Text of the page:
Salt Lake County is trying to reduce the number of residents who appeal their property tax valuations.
About 280,000 pieces of property are appraised each year in Salt Lake County. About 10,000 people annually appeal their valuations as overly high.Tax time is tough for residents who open their valuations and find the tax man thinks their house is worth twice as much as the year before.
Salt Lake County Assessor Lee Gardner said the problems are often due not to a disagreement on how much something like a porch or garage is worth, but factual errors such as the size of a particular building. He said he's working to make it easier for such problems to be resolved informally.
"I am committed to reducing the amount of heartburn connected with the appeal system," he said.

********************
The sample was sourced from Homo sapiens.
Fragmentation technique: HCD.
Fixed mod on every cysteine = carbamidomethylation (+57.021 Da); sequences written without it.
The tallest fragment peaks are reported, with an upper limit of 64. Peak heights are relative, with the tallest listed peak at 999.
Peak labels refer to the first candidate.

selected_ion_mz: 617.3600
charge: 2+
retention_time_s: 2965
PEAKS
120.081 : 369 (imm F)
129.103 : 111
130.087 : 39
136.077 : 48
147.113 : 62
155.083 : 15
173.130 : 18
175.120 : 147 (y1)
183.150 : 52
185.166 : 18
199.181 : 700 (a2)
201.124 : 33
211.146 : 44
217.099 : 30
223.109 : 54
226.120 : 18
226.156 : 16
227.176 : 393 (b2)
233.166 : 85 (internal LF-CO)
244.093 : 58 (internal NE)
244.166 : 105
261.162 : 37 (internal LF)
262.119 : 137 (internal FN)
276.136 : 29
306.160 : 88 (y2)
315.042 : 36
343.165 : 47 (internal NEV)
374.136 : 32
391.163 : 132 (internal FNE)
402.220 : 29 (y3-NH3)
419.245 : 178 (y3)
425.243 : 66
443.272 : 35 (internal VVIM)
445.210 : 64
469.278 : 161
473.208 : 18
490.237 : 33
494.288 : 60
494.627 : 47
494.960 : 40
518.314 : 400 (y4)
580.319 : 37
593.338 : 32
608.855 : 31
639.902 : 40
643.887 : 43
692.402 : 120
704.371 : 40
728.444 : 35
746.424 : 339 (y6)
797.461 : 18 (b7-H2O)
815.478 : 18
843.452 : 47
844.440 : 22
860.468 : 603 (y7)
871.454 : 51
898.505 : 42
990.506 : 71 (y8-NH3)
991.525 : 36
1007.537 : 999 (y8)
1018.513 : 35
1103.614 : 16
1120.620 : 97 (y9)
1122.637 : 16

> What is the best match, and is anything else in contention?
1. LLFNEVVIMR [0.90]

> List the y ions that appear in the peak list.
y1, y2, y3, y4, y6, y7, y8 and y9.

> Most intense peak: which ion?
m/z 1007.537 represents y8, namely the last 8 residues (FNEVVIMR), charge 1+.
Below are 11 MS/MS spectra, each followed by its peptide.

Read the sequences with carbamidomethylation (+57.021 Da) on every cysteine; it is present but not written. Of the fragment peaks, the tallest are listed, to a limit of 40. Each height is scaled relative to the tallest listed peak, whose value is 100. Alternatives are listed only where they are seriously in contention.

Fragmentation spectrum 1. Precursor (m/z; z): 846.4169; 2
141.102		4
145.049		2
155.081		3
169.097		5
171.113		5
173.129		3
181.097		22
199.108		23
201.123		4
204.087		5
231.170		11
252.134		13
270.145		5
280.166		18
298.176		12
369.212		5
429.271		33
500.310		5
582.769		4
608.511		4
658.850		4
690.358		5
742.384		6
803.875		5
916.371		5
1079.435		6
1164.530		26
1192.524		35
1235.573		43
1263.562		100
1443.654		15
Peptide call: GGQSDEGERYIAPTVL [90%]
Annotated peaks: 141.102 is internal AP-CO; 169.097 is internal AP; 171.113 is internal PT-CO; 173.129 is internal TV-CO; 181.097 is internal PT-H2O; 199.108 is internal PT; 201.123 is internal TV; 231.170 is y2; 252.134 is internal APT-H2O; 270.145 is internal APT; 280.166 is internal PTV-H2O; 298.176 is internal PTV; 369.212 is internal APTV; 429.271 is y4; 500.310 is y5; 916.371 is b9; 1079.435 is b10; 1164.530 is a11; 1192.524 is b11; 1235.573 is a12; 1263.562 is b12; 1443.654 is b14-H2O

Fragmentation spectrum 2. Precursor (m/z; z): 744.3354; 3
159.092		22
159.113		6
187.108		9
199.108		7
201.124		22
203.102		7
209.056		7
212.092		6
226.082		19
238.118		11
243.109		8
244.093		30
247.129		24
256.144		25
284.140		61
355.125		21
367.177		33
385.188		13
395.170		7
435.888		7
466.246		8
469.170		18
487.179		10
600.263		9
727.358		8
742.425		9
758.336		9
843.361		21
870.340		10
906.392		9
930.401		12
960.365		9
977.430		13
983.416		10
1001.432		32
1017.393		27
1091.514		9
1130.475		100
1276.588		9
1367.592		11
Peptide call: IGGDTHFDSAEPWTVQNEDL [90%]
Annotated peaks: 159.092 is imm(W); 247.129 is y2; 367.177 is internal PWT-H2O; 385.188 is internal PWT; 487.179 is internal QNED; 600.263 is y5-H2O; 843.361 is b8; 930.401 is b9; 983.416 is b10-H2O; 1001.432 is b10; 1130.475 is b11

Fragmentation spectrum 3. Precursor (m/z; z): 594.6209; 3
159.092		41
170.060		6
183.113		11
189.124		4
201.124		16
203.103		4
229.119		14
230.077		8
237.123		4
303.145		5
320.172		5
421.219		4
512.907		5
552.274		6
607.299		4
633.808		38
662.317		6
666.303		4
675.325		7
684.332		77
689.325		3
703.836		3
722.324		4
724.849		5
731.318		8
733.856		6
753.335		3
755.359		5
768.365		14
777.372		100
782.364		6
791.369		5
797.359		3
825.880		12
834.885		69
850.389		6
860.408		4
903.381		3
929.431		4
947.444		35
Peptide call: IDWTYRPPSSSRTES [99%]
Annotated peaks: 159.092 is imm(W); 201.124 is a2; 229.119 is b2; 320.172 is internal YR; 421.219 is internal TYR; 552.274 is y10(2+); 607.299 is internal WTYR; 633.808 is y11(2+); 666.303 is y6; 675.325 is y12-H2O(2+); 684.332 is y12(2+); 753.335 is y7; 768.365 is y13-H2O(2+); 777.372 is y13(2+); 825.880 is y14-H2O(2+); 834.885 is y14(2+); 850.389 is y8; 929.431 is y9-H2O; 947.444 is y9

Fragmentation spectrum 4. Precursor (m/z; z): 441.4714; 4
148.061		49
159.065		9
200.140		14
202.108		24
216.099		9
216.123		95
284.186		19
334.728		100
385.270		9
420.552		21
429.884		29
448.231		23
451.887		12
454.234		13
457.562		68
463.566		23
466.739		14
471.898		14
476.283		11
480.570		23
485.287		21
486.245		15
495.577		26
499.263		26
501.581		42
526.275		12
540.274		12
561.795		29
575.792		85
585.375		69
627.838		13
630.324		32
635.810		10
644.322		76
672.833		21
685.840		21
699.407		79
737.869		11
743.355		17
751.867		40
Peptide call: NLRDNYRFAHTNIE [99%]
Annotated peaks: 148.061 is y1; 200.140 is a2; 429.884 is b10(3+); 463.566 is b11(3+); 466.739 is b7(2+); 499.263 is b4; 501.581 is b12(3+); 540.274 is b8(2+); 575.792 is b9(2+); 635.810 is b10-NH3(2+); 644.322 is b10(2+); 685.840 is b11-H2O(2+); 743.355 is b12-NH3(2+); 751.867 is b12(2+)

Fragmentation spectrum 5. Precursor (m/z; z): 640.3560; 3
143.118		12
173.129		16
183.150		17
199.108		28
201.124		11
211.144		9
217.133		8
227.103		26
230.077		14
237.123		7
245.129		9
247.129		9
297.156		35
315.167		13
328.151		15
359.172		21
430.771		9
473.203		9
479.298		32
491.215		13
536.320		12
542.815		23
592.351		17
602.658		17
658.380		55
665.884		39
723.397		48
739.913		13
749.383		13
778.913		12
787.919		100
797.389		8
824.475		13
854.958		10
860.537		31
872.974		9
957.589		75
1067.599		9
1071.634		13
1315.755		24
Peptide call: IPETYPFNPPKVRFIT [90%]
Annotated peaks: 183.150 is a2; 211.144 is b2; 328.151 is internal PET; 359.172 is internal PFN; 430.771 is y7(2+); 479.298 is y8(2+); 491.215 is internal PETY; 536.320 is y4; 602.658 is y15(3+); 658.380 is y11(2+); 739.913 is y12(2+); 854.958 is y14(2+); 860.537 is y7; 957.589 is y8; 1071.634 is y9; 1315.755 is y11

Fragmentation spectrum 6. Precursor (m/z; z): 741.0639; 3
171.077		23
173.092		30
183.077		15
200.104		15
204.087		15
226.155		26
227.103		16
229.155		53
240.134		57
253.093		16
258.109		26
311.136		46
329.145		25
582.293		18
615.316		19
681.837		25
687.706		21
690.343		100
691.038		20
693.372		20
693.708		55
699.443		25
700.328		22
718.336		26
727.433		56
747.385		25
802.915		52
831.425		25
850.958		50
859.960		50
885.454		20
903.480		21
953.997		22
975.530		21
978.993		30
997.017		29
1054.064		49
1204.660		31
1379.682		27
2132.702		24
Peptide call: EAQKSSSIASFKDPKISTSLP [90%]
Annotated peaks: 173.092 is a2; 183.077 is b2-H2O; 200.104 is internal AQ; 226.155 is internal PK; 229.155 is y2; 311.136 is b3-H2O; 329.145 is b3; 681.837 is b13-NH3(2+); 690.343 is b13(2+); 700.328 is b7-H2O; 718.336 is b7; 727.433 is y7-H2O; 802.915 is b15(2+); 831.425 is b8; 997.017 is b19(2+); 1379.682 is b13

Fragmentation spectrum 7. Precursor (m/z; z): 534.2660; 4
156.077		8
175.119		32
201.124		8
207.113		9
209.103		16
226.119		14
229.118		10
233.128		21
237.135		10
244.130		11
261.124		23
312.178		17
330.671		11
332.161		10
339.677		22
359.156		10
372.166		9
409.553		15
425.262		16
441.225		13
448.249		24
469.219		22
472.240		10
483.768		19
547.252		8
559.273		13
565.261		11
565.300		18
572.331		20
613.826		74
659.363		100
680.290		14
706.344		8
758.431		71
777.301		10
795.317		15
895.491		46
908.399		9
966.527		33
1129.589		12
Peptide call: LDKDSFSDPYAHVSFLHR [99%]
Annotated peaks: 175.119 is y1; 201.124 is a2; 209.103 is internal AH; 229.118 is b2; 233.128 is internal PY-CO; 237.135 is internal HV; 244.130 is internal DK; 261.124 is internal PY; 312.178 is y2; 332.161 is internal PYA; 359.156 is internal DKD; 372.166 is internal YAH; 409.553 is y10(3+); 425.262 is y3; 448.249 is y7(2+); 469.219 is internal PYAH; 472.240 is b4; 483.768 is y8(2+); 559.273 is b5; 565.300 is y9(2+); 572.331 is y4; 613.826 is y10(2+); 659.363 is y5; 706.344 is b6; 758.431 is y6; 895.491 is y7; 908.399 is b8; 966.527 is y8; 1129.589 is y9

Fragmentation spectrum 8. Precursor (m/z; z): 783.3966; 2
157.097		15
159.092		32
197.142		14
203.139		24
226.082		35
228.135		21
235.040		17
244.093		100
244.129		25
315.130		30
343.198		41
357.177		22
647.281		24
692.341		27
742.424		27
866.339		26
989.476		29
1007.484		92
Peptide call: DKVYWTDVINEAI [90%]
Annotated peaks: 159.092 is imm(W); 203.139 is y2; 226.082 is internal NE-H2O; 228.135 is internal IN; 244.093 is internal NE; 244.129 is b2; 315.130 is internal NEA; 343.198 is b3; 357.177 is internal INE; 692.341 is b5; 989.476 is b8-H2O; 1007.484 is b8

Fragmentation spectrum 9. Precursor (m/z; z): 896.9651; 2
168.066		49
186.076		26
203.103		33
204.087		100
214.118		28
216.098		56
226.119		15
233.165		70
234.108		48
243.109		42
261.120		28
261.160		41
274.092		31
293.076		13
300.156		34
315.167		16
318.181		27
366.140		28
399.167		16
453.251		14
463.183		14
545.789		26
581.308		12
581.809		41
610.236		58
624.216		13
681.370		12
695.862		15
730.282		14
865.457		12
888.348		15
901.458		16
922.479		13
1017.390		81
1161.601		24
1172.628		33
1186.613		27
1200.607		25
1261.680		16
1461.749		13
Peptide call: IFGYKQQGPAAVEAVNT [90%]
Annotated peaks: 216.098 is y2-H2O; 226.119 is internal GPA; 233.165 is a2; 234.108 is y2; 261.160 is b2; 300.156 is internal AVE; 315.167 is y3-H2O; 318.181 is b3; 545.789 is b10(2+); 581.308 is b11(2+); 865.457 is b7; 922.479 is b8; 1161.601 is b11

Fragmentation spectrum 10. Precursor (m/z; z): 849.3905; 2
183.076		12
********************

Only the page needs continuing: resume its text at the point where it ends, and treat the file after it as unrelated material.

Among the "dramatic changes" in the assessor's office is the following approach to appraisal: spend more time reviewing properties when they are initially appealed, review all properties appealed more than once in three years, apply solutions to future valuations, and make information more easily accessible.
Residents can review valuation information at the assessor's office, in the county library system and through the county's Internet Web page (http://www.co.slc.ut.us).
Gardner is also attempting to streamline the appraisal process by assigning appraisers to specific geographic areas who will handle the entire process from start to finish (much like the ballyhooed Saturn automobile "team building" system).
"We expect that we will get better quality assessments, friendlier office assistance and greater efficiency," he said.
While the newly efficient system will handle clerical problems better, it won't do anything for skyrocketing property values. Utah continues to be a popular place to live, with rising property values to match, and state law requires annual revaluation to reflect market value.
The Legislature has considered various options for reforming substantive property tax valuation in its session this year, including changing the state constitution to eliminate the requirement that property tax be proportionate to the property's value.